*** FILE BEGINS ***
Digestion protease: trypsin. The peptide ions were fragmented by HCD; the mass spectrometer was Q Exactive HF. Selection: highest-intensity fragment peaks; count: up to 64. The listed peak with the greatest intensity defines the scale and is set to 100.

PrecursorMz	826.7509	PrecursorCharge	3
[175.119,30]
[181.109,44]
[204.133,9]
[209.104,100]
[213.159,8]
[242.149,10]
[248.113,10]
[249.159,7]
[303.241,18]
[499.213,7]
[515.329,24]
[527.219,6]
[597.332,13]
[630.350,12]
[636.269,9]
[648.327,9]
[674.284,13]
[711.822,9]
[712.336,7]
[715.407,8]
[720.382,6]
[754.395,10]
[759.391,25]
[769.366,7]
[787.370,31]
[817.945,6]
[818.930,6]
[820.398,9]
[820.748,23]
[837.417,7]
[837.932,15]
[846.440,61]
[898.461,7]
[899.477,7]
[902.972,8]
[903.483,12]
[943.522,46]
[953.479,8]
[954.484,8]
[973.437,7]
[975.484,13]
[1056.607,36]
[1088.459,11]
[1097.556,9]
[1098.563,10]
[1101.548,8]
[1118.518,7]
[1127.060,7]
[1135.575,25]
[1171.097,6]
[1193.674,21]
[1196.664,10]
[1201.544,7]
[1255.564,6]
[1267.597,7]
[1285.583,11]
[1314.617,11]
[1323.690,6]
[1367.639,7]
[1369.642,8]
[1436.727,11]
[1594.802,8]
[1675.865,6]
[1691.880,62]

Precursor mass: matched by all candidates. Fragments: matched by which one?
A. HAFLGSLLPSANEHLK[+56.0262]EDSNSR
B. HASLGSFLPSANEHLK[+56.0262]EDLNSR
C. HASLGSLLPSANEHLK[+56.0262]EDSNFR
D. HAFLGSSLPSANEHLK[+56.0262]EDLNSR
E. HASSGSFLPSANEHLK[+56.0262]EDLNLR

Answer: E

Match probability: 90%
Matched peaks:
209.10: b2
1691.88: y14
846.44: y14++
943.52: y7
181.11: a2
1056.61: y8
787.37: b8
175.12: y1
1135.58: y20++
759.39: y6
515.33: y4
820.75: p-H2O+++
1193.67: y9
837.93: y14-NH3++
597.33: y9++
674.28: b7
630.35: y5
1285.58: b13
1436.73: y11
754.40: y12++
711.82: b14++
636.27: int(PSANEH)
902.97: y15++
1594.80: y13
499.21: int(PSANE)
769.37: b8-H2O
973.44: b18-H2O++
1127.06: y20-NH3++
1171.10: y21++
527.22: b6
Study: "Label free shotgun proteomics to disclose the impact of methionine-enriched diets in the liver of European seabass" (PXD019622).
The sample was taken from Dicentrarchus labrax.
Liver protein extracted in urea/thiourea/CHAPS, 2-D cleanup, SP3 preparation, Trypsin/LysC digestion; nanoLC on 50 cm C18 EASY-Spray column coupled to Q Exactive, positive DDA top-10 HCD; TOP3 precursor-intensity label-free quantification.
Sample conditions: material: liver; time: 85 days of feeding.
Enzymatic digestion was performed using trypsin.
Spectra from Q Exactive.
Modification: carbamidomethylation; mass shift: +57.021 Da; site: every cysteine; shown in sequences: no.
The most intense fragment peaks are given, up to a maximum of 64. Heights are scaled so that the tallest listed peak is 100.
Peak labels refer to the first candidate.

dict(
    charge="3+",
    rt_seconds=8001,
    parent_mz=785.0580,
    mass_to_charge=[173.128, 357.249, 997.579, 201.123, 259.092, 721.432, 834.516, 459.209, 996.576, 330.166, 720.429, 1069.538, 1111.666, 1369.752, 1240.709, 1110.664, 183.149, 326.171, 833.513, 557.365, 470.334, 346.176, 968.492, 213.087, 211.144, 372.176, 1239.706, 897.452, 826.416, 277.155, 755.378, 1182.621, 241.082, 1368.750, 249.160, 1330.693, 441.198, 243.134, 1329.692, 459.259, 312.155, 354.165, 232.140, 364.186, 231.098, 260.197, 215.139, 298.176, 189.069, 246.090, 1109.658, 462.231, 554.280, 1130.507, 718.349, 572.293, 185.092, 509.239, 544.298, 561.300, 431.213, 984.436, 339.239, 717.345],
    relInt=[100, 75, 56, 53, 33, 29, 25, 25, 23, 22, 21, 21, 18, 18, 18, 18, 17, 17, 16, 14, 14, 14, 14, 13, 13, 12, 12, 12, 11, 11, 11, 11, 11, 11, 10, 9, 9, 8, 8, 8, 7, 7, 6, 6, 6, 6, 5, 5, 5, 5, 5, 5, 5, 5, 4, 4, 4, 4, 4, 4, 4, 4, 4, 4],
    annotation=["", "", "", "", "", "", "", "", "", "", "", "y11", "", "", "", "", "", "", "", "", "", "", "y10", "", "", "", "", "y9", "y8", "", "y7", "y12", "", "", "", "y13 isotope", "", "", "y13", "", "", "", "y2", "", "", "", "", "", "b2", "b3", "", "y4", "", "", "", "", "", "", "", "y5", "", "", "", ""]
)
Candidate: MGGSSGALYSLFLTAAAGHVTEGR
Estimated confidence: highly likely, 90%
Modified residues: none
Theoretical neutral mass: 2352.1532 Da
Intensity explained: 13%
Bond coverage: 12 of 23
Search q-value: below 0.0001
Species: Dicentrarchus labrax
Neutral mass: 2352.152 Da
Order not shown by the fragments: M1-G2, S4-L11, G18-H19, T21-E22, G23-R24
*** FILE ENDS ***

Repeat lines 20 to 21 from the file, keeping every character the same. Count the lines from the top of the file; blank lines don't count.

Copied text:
[711.822,9]
[712.336,7]